From Christopher Mims' "Apple’s Not-So-Secret Plan to Take Another Gigantic Bite of the Microchip Market" in the Weekend Wall Street Journal:
Apple has shown it can design the brains of its devices, and is now poised to do something potentially even harder: create the chips that enable them to communicate with the internet.
A series of moves by the tech giant, as well as signals from its suppliers, make clear that it aims to start designing the modems of the iPhone, iPad and Apple Watch. Doing so could enable a future of always-on smart glasses and augmented reality, more wearables with their own independent connection to cellular networks, Mac laptops with 5G connectivity, and faster-than-ever downloads and streaming on its flagship iPhones.
But first, the company must accomplish something that has defeated other tech giants, including Intel It must show that not only can it design its own wireless modems, but that it can make them good enough to justify switching away from the ones Apple now uses, which are made by Qualcomm, for decades the world’s dominant modem-chip maker...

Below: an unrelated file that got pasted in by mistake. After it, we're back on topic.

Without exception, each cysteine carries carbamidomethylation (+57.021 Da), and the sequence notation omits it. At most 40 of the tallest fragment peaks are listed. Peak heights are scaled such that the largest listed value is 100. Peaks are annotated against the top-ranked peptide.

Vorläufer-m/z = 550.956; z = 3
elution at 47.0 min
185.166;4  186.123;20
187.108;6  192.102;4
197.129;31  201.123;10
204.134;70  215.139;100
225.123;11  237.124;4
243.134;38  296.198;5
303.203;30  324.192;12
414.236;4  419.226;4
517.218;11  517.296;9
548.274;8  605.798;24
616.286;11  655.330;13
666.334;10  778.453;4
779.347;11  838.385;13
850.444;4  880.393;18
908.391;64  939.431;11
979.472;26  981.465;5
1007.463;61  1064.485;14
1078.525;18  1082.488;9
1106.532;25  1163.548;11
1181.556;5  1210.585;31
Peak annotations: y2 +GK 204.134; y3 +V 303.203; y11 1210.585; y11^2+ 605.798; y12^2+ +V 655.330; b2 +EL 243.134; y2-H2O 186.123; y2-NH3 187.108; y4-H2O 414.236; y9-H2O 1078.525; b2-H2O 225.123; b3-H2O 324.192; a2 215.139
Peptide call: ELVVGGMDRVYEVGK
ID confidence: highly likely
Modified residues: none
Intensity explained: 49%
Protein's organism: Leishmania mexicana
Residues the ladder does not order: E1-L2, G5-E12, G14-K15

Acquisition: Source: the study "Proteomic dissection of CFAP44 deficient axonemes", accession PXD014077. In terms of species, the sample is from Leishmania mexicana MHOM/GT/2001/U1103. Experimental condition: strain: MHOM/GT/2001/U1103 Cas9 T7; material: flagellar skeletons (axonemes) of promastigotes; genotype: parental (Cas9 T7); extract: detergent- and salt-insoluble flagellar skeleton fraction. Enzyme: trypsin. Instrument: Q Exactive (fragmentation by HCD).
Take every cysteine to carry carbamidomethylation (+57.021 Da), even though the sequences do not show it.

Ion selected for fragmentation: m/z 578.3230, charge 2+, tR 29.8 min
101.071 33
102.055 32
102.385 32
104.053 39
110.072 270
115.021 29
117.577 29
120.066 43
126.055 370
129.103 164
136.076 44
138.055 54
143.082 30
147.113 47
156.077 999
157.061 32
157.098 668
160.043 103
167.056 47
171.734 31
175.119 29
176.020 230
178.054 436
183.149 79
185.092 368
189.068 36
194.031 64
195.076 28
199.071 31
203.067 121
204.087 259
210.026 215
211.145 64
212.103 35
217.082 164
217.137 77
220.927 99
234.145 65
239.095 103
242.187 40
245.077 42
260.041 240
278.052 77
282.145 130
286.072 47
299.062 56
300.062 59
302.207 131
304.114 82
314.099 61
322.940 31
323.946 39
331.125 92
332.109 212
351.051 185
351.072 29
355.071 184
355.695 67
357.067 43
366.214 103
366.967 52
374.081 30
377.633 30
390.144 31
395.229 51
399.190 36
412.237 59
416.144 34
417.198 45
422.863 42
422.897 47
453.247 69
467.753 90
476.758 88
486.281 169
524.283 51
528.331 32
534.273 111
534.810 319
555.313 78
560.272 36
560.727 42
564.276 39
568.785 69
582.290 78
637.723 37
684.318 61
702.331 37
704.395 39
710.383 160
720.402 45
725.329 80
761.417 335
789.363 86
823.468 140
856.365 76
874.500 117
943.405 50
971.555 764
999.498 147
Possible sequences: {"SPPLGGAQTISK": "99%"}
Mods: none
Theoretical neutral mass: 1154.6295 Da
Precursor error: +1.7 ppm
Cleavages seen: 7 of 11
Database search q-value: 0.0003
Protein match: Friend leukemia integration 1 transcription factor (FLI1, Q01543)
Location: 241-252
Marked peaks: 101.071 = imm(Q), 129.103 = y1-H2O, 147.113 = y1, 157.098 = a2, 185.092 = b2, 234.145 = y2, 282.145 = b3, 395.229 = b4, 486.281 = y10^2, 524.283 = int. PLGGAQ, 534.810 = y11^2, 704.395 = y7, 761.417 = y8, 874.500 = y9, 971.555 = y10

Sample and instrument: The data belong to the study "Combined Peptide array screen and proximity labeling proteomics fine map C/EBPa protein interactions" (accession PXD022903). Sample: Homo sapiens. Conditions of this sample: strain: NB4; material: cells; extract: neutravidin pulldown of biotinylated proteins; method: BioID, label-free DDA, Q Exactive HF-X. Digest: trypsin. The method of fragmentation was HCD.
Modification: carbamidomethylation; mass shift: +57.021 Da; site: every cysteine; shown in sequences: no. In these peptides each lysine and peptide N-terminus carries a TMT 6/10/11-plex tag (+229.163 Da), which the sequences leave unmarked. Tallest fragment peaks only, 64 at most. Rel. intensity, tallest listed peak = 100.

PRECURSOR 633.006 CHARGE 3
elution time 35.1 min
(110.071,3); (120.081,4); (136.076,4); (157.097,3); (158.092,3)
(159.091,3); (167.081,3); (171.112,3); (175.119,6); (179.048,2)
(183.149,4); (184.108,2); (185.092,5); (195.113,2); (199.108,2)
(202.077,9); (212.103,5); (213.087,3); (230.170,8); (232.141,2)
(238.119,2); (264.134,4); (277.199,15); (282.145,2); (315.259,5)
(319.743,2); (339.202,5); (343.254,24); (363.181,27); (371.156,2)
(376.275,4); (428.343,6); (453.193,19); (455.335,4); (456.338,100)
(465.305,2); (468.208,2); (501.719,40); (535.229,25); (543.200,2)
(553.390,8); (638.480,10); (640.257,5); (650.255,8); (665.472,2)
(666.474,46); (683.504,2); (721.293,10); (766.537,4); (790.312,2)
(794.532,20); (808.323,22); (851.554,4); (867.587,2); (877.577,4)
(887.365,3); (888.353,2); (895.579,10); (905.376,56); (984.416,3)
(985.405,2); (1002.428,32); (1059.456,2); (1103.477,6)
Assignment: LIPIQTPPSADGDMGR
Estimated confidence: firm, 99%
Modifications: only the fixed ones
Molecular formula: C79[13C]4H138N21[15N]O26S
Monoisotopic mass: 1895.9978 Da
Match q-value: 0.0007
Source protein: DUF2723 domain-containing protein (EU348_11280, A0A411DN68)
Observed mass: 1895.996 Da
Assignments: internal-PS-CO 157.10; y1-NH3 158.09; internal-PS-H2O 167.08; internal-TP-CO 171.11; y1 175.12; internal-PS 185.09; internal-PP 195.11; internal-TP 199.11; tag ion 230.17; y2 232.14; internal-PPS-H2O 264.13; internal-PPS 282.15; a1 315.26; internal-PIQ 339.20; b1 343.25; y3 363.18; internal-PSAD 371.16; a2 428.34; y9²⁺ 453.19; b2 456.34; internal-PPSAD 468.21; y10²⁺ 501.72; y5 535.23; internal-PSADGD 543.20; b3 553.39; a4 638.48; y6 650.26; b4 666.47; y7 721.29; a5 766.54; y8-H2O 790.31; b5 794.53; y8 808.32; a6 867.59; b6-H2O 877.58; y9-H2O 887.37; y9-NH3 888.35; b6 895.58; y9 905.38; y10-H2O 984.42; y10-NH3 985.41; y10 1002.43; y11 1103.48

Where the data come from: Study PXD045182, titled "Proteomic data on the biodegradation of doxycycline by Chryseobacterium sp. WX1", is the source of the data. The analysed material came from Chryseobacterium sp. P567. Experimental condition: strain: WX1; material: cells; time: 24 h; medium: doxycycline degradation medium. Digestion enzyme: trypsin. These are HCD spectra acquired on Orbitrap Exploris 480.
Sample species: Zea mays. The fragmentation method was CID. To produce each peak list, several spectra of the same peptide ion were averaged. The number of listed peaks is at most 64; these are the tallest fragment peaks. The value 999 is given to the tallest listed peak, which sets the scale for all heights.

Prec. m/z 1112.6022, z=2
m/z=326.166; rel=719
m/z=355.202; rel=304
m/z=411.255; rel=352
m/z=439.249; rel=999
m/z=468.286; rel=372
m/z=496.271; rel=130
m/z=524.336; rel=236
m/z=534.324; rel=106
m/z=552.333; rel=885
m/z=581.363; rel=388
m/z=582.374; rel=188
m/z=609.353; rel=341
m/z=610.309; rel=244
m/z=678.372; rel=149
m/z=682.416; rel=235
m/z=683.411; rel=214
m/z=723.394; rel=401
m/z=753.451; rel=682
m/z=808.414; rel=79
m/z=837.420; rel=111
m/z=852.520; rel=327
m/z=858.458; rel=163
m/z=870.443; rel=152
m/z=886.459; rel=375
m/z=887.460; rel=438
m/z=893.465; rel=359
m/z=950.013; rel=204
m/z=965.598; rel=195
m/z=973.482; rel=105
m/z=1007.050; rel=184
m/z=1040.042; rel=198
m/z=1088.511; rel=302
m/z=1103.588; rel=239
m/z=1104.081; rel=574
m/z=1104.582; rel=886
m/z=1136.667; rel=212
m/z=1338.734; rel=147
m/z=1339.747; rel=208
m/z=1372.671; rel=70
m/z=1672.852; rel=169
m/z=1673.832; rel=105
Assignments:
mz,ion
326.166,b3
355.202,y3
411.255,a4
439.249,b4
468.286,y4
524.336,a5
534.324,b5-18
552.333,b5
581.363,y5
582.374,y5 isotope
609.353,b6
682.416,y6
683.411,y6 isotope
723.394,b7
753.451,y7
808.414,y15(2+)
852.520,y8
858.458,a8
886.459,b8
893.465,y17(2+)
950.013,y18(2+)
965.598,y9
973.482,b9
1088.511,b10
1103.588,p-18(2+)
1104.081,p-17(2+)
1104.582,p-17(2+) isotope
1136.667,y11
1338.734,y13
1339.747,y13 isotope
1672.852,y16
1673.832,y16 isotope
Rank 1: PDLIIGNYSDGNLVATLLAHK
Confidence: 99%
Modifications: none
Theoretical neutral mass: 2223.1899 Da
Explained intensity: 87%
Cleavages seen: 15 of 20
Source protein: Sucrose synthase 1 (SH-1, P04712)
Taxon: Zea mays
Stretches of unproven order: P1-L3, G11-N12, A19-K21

In November 2021, Qualcomm’s chief financial officer said the company expected to supply 20% of the 5G modems Apple uses in its mobile devices in 2023. Currently, Qualcomm supplies nearly 100% of these chips. (The exception is the Apple Watch, which since the Series 4 model has used an Intel modem.) While it’s possible that Apple could be planning to use 5G modems from another supplier starting in 2023, analysts are expecting that will be the year it reveals its own, Apple-designed modem.
My take: Nobody should be surprised. Buying Intel's modem division -- and its 2,200 employees -- was a dead giveaway.